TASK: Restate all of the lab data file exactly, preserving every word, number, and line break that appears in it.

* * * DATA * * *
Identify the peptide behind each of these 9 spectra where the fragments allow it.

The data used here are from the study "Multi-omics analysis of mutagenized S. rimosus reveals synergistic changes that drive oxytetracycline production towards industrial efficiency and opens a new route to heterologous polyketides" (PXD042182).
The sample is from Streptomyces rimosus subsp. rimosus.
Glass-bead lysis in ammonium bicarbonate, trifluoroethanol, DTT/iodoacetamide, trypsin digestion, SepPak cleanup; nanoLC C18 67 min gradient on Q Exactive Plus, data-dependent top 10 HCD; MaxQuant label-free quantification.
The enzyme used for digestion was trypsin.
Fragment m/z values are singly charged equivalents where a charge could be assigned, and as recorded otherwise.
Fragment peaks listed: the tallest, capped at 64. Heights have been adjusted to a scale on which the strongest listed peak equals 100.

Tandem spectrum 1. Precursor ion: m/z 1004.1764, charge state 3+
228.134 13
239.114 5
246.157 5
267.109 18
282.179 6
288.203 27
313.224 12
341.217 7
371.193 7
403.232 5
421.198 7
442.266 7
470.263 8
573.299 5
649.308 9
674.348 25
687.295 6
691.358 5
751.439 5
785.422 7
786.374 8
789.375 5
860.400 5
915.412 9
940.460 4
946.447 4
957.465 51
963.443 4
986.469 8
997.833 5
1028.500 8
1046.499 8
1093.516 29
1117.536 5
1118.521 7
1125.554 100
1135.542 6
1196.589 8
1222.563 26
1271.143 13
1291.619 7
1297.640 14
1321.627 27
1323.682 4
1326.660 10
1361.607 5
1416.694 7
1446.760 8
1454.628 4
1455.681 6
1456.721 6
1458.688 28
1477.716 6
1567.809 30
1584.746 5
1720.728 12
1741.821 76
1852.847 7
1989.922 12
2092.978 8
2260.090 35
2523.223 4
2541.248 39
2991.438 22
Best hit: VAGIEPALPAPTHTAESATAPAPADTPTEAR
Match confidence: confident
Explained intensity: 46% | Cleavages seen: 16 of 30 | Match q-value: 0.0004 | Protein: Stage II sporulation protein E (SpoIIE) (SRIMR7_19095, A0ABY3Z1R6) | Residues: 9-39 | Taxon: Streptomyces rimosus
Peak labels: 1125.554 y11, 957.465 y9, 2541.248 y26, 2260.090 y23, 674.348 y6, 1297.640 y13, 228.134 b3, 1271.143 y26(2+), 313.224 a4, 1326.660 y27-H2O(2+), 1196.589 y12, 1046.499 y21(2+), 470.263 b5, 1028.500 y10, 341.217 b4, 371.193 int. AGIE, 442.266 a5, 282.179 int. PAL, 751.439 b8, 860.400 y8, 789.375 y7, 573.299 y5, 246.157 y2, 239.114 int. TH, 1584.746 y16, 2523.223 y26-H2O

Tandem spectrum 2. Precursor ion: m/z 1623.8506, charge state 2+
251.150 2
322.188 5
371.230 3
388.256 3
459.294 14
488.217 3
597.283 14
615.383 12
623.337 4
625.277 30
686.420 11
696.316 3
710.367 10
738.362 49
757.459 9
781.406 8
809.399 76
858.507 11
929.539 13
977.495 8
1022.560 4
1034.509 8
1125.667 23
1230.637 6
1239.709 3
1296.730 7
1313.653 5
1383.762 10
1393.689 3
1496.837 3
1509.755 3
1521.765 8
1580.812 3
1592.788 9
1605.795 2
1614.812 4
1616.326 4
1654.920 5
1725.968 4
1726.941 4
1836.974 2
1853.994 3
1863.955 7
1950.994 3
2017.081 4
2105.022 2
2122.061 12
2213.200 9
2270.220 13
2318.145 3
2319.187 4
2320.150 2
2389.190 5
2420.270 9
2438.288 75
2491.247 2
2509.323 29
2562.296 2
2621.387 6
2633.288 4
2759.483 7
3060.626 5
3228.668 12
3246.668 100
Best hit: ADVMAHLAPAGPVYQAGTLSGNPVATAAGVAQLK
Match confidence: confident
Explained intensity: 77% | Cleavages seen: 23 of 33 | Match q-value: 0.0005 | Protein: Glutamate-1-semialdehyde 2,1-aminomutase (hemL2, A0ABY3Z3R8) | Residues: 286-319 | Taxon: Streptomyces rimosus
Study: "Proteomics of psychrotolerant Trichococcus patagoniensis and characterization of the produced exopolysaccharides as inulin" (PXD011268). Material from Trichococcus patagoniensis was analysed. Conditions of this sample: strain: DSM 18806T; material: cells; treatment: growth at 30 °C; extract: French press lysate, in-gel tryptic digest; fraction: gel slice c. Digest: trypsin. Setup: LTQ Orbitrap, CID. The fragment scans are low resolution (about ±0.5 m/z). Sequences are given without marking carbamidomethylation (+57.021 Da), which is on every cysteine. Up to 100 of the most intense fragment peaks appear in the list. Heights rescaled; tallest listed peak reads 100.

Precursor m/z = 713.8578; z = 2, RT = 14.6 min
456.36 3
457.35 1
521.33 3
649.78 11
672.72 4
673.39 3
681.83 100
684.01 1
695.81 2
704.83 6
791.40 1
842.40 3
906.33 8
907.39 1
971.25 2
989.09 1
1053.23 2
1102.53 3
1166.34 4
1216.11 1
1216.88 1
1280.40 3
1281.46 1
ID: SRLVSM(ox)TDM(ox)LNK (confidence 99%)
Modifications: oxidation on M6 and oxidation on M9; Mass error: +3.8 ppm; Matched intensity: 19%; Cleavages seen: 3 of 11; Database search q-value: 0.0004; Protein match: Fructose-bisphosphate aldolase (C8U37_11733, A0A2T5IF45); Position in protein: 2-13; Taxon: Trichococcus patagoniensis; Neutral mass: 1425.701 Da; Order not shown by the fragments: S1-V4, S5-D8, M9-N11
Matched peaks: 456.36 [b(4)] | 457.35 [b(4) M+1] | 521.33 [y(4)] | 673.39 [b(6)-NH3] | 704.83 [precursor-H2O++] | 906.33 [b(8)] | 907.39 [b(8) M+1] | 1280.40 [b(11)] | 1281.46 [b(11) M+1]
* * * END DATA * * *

Identify the peptide behind each of these 9 spectra where the fragments allow it.

The data used here are from the study "Multi-omics analysis of mutagenized S. rimosus reveals synergistic changes that drive oxytetracycline production towards industrial efficiency and opens a new route to heterologous polyketides" (PXD042182).
The sample is from Streptomyces rimosus subsp. rimosus.
Glass-bead lysis in ammonium bicarbonate, trifluoroethanol, DTT/iodoacetamide, trypsin digestion, SepPak cleanup; nanoLC C18 67 min gradient on Q Exactive Plus, data-dependent top 10 HCD; MaxQuant label-free quantification.
The enzyme used for digestion was trypsin.
Fragment m/z values are singly charged equivalents where a charge could be assigned, and as recorded otherwise.
Fragment peaks listed: the tallest, capped at 64. Heights have been adjusted to a scale on which the strongest listed peak equals 100.

Tandem spectrum 1. Precursor ion: m/z 1004.1764, charge state 3+
228.134 13
239.114 5
246.157 5
267.109 18
282.179 6
288.203 27
313.224 12
341.217 7
371.193 7
403.232 5
421.198 7
442.266 7
470.263 8
573.299 5
649.308 9
674.348 25
687.295 6
691.358 5
751.439 5
785.422 7
786.374 8
789.375 5
860.400 5
915.412 9
940.460 4
946.447 4
957.465 51
963.443 4
986.469 8
997.833 5
1028.500 8
1046.499 8
1093.516 29
1117.536 5
1118.521 7
1125.554 100
1135.542 6
1196.589 8
1222.563 26
1271.143 13
1291.619 7
1297.640 14
1321.627 27
1323.682 4
1326.660 10
1361.607 5
1416.694 7
1446.760 8
1454.628 4
1455.681 6
1456.721 6
1458.688 28
1477.716 6
1567.809 30
1584.746 5
1720.728 12
1741.821 76
1852.847 7
1989.922 12
2092.978 8
2260.090 35
2523.223 4
2541.248 39
2991.438 22
Best hit: VAGIEPALPAPTHTAESATAPAPADTPTEAR
Match confidence: confident
Explained intensity: 46% | Cleavages seen: 16 of 30 | Match q-value: 0.0004 | Protein: Stage II sporulation protein E (SpoIIE) (SRIMR7_19095, A0ABY3Z1R6) | Residues: 9-39 | Taxon: Streptomyces rimosus
Peak labels: 1125.554 y11, 957.465 y9, 2541.248 y26, 2260.090 y23, 674.348 y6, 1297.640 y13, 228.134 b3, 1271.143 y26(2+), 313.224 a4, 1326.660 y27-H2O(2+), 1196.589 y12, 1046.499 y21(2+), 470.263 b5, 1028.500 y10, 341.217 b4, 371.193 int. AGIE, 442.266 a5, 282.179 int. PAL, 751.439 b8, 860.400 y8, 789.375 y7, 573.299 y5, 246.157 y2, 239.114 int. TH, 1584.746 y16, 2523.223 y26-H2O

Tandem spectrum 2. Precursor ion: m/z 1623.8506, charge state 2+
251.150 2
322.188 5
371.230 3
388.256 3
459.294 14
488.217 3
597.283 14
615.383 12
623.337 4
625.277 30
686.420 11
696.316 3
710.367 10
738.362 49
757.459 9
781.406 8
809.399 76
858.507 11
929.539 13
977.495 8
1022.560 4
1034.509 8
1125.667 23
1230.637 6
1239.709 3
1296.730 7
1313.653 5
1383.762 10
1393.689 3
1496.837 3
1509.755 3
1521.765 8
1580.812 3
1592.788 9
1605.795 2
1614.812 4
1616.326 4
1654.920 5
1725.968 4
1726.941 4
1836.974 2
1853.994 3
1863.955 7
1950.994 3
2017.081 4
2105.022 2
2122.061 12
2213.200 9
2270.220 13
2318.145 3
2319.187 4
2320.150 2
2389.190 5
2420.270 9
2438.288 75
2491.247 2
2509.323 29
2562.296 2
2621.387 6
2633.288 4
2759.483 7
3060.626 5
3228.668 12
3246.668 100
Best hit: ADVMAHLAPAGPVYQAGTLSGNPVATAAGVAQLK
Match confidence: confident
Explained intensity: 77% | Cleavages seen: 23 of 33 | Match q-value: 0.0005 | Protein: Glutamate-1-semialdehyde 2,1-aminomutase (hemL2, A0ABY3Z3R8) | Residues: 286-319 | Taxon: Streptomyces rimosus
Study: "Proteomics of psychrotolerant Trichococcus patagoniensis and characterization of the produced exopolysaccharides as inulin" (PXD011268). Material from Trichococcus patagoniensis was analysed. Conditions of this sample: strain: DSM 18806T; material: cells; treatment: growth at 30 °C; extract: French press lysate, in-gel tryptic digest; fraction: gel slice c. Digest: trypsin. Setup: LTQ Orbitrap, CID. The fragment scans are low resolution (about ±0.5 m/z). Sequences are given without marking carbamidomethylation (+57.021 Da), which is on every cysteine. Up to 100 of the most intense fragment peaks appear in the list. Heights rescaled; tallest listed peak reads 100.

Precursor m/z = 713.8578; z = 2, RT = 14.6 min
456.36 3
457.35 1
521.33 3
649.78 11
672.72 4
673.39 3
681.83 100
684.01 1
695.81 2
704.83 6
791.40 1
842.40 3
906.33 8
907.39 1
971.25 2
989.09 1
1053.23 2
1102.53 3
1166.34 4
1216.11 1
1216.88 1
1280.40 3
1281.46 1
ID: SRLVSM(ox)TDM(ox)LNK (confidence 99%)
Modifications: oxidation on M6 and oxidation on M9; Mass error: +3.8 ppm; Matched intensity: 19%; Cleavages seen: 3 of 11; Database search q-value: 0.0004; Protein match: Fructose-bisphosphate aldolase (C8U37_11733, A0A2T5IF45); Position in protein: 2-13; Taxon: Trichococcus patagoniensis; Neutral mass: 1425.701 Da; Order not shown by the fragments: S1-V4, S5-D8, M9-N11
Matched peaks: 456.36 [b(4)] | 457.35 [b(4) M+1] | 521.33 [y(4)] | 673.39 [b(6)-NH3] | 704.83 [precursor-H2O++] | 906.33 [b(8)] | 907.39 [b(8) M+1] | 1280.40 [b(11)] | 1281.46 [b(11) M+1]